As classes are held at a public school in Mesa, learning also takes place within the walls of a house just across the street.

Inside the house, the Kindergarten students were busy with their daily chores with their teacher (also known as the “learning guide”), Tiffany Jennings.

“It was such a new concept for me,” Jennings said. “I remember hearing it was part Montessori, part online, part traditional, part home, but taking the best bits of these things, so I was really curious how it would work. in a house, but I think it’s a great role model for these kids. “

Jennings taught at a public school before moving to teaching at her home. His house is now called a “micro-school”.

Micro-school movement founded by the father

The model was founded by someone named Kelly Smith. He started a micro-school in his house several years ago, and he couldn’t believe the difference he was seeing in his own child.

Smith then wanted to share that with others, so in 2018 Prenda was created.

“Kids who have gone from ‘I don’t like school’ to ‘I like school’, these parents have noticed and they tell their friends that. So that’s a lot of word of mouth to. ear, and that’s before the pandemic, ”Smith said. “Now with COVID-19, I think this question of ‘here is an option that might work for a lot of people.’ So we’ve seen very rapid growth, and now helping thousands of students is really empowering them. students, and that’s our goal. ”

Prenda helps organize and deliver materials for the micro-schools, which are in-person schools with five to 10 students who are taught at the home of the learning guide. The organization offers Kindergarten to Grade 8 education, and Smith says its model of learning is designed to empower students to become lifelong learners.

“I think the main difference is that the crux of it all is, I think, the default assumption in most educational settings is that you are sitting here in this chair, and this thing called school is going to happen to you, as long as you complete the homework, do the things and go over the movements, “Smith said.” Our approach is very different. You are a learner, you are a participant. Even those young kindergarten children. that these things are done, but in a way that really empowers the student. ”

Smith says students are enrolled as distance learners and will learn everything a student in a traditional school will learn: science, math, reading, and social studies, just in a different format. . Education for students is also free.

Smith: Micro-school is different from homeschooling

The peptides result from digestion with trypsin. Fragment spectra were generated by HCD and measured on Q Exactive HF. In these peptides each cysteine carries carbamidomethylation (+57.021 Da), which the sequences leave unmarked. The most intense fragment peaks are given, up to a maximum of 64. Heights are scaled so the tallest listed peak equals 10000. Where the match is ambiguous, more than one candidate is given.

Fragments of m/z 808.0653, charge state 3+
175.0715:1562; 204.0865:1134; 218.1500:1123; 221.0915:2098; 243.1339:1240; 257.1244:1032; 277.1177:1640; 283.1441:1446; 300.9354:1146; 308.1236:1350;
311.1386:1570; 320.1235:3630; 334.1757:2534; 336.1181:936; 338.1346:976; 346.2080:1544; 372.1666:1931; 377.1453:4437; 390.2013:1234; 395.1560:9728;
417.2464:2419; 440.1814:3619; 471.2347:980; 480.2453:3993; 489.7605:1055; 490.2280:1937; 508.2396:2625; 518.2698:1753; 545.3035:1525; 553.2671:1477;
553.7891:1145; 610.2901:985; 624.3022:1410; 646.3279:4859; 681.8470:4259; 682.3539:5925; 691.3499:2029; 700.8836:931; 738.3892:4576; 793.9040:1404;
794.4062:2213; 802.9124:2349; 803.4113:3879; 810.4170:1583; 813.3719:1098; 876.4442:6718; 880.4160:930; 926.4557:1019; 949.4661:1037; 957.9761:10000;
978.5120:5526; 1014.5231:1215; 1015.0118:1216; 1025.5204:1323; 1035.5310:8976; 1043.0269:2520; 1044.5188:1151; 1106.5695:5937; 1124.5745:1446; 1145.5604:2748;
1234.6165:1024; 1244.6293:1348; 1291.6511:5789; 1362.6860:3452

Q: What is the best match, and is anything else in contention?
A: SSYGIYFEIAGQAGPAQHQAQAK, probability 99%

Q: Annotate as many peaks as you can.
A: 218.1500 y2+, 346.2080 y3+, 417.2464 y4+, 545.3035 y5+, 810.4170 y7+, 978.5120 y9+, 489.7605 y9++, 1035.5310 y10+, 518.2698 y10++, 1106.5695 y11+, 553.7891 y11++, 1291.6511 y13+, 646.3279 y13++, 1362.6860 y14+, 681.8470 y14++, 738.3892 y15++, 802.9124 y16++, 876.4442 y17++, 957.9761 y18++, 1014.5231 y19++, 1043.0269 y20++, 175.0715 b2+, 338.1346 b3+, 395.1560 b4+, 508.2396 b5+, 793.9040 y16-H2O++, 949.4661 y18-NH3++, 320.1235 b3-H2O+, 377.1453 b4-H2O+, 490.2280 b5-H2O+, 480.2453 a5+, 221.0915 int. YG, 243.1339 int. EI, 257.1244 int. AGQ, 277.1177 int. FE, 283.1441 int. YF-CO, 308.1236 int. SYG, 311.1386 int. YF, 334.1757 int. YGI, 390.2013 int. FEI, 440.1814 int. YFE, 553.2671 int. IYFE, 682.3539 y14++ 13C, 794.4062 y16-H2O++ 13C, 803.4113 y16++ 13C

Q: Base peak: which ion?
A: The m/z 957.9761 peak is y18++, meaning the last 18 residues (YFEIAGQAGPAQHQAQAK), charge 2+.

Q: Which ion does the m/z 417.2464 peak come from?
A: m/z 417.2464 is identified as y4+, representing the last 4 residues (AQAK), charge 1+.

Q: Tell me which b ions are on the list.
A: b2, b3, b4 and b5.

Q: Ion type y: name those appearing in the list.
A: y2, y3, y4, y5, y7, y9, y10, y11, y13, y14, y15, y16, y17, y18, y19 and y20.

It may sound like the micro-school is homeschooling, but Smith says it’s very different.

“Home school, for a lot of people, is scary. It’s a lot of work. There’s this wonder: ‘Am I doing it well? Am I giving it enough academic rigor. ? ‘ And that question of socializing or being with other kids. So Prenda really solves it all. He says you’re going to be in person, with other kids. It’s an academic standards-driven program with testing. and things like that. So parents don’t ask, “Is my kid learning what he needs to learn?” They can feel good about it because we’re doing this in our model, ”Smith said. .

In terms of security, Smith said it was a priority.

“We have a rigorous background check and screening surrounding the adult who will be around the kids as part of the micro-school. We also look at the physical location for safety. Things like the pool, fences and smoke detectors. The same rules you would expect if there was a preschool or daycare in a house. Third, Internet security. We use computers to personalize education, and we make it easy. Prenda provides a router Internet at every micro-school that filters the content, thus protecting them too that way, ”said Smith.

What started as a not-so-traditional way of learning has become the norm for thousands of students in Arizona. There are also dozens of Prenda micro-schools in other parts of the country. The model might not be for everyone, but for Jennings and her kids, it’s a perfect match.

“I feel like this is a good opportunity because there are fewer kids, fewer days, fewer hours, good pay, in my house,” Jennings said. “It works great with my family and with my other commitments, and I love it.”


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